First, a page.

We’ve moved on from the land of leprechauns and shamrocks, and have moved on to the country of dragons, castles, and sheep upon sheep upon sheep.
The day started off with a three-hour ferry ride through the Atlantic separating Ireland with Great Britain. The weather we’ve been experiencing over the course of this journey has been outstanding, especially considering the hurricane-like weather and hail and sleet that had been predicted for this week during the days leading up to our departure. It just goes to demonstrate the power of prayer. Sometimes I feel guilty to pray for ‘frivolous’ requests. I feel selfish and greedy… and even annoying. But God loves to give good gifts to His children. It doesn’t mean we deserve them, but He loves to lavish His blessings and unfailing love on us, His followers. Sometimes it doesn’t come in the way that we would imagine, but sometimes, as I’m reminded now as we drive under the bright blue, sunny sky, He grants our wishes.
John 1:17 ~ “Every good and perfect gift is from above, coming down from the Father of the heavenly lights, who does not change like shifting shadows.”
When we arrived in Wales before noon, I was immediately struck with the structural differences. The houses and buildings already had such a different flare to them than Ireland had, which was interesting considering their proximity. The homes have a Dutch look to them, lots of light colours with criss-crossing dark trim. This country is quaint and quiet, and gives the sense of a nation of people who love peace. Nonetheless, this is a proud nation. The Welsh flag is sported everywhere, the patriotism is evident, but the atmosphere is tranquil and picturesque, antiquated, and charming.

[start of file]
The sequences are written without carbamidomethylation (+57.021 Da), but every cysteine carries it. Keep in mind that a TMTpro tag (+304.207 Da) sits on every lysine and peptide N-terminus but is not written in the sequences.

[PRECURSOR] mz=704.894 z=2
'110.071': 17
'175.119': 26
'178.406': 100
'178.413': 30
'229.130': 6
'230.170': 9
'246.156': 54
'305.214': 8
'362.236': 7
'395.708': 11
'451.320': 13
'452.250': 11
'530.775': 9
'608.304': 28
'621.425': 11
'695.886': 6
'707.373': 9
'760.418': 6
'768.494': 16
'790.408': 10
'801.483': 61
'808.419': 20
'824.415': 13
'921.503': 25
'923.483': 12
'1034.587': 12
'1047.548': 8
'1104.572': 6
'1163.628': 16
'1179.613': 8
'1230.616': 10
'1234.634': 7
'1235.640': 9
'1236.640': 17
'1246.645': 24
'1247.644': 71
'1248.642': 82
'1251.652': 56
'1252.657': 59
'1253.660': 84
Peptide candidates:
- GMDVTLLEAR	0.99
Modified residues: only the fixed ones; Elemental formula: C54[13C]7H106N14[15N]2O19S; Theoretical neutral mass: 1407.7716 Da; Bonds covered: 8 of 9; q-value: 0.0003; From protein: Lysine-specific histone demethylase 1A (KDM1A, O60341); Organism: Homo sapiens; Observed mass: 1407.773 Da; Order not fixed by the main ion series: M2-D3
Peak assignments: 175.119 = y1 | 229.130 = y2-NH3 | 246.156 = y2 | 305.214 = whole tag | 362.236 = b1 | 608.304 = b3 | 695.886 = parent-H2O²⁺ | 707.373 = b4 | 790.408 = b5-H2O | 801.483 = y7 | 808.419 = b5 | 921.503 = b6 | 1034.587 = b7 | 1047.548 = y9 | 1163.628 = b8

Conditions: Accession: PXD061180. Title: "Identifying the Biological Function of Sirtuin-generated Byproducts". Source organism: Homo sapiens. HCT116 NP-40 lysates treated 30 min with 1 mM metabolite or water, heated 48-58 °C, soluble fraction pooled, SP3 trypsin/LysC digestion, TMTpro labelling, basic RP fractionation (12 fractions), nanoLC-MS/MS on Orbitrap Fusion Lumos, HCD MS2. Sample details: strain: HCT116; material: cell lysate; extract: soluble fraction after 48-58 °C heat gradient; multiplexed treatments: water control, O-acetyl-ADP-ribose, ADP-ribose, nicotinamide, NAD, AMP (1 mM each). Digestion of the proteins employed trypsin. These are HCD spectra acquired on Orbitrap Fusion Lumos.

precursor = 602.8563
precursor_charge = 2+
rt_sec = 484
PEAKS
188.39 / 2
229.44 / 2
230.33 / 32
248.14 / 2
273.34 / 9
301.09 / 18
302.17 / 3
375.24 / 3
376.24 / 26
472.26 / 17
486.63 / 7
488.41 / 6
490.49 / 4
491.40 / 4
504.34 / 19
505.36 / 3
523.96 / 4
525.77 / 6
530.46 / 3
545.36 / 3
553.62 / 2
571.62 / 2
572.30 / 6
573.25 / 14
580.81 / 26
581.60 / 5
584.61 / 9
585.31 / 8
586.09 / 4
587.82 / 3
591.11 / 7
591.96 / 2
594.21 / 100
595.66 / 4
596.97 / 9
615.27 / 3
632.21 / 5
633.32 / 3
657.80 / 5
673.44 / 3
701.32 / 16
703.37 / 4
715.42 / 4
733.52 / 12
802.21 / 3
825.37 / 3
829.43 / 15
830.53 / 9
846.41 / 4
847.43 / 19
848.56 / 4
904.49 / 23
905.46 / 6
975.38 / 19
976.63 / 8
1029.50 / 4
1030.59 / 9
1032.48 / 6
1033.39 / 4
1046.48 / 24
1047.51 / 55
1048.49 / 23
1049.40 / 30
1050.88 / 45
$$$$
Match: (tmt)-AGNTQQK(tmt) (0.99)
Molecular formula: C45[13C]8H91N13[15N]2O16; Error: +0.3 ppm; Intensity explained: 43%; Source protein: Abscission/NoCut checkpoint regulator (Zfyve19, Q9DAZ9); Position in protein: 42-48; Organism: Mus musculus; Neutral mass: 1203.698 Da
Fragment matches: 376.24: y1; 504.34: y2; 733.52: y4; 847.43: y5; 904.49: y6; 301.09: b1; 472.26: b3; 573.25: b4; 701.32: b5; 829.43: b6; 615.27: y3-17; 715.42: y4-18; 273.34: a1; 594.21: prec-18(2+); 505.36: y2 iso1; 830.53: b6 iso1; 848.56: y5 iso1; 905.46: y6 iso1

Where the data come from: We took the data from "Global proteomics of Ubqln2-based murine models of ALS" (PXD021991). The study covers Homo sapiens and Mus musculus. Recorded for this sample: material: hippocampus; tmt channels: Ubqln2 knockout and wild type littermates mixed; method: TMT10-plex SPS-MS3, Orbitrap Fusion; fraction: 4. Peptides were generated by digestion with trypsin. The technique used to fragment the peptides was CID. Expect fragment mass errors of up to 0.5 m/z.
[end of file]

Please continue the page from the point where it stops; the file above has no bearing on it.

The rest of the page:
We made a quick rest-stop and the longest-named town in the world, “Llanfairpwllgwyngyllgogerychwyrndrobwllllantysiliogogogoch,” which translates roughly to, “The Church of Mary in the hollow of the White Hazel near the Fierce Whirlpool and the Church of Tysilio by the Red Cave.” I suppose it basically speaks for itself, so I’ll move on.
After driving through cute little towns and enjoying the lovely scenery, we arrived at our sight-seeing destination: Conwy Castle. The grounds of Blarney Castle back in Ireland were spectacular, but the castle itself had nothing on Conwy. Conwy was the castle of King Edward I, and even its ruins today sent shivers up my spine. The mighty castle overlooked the bay, and it gave me goosebumps to imagine the enemy soldiers sailing up towards the Welsh castle, having to gaze upon its obvious power and strength and fortitude, and still somehow muster the courage to approach it. As I walked through the castle, up each of its towers and along its walkways and into its rooms and furnaces and even the King’s Chamber, it wasn’t at all difficult to imagine the palace in its prime.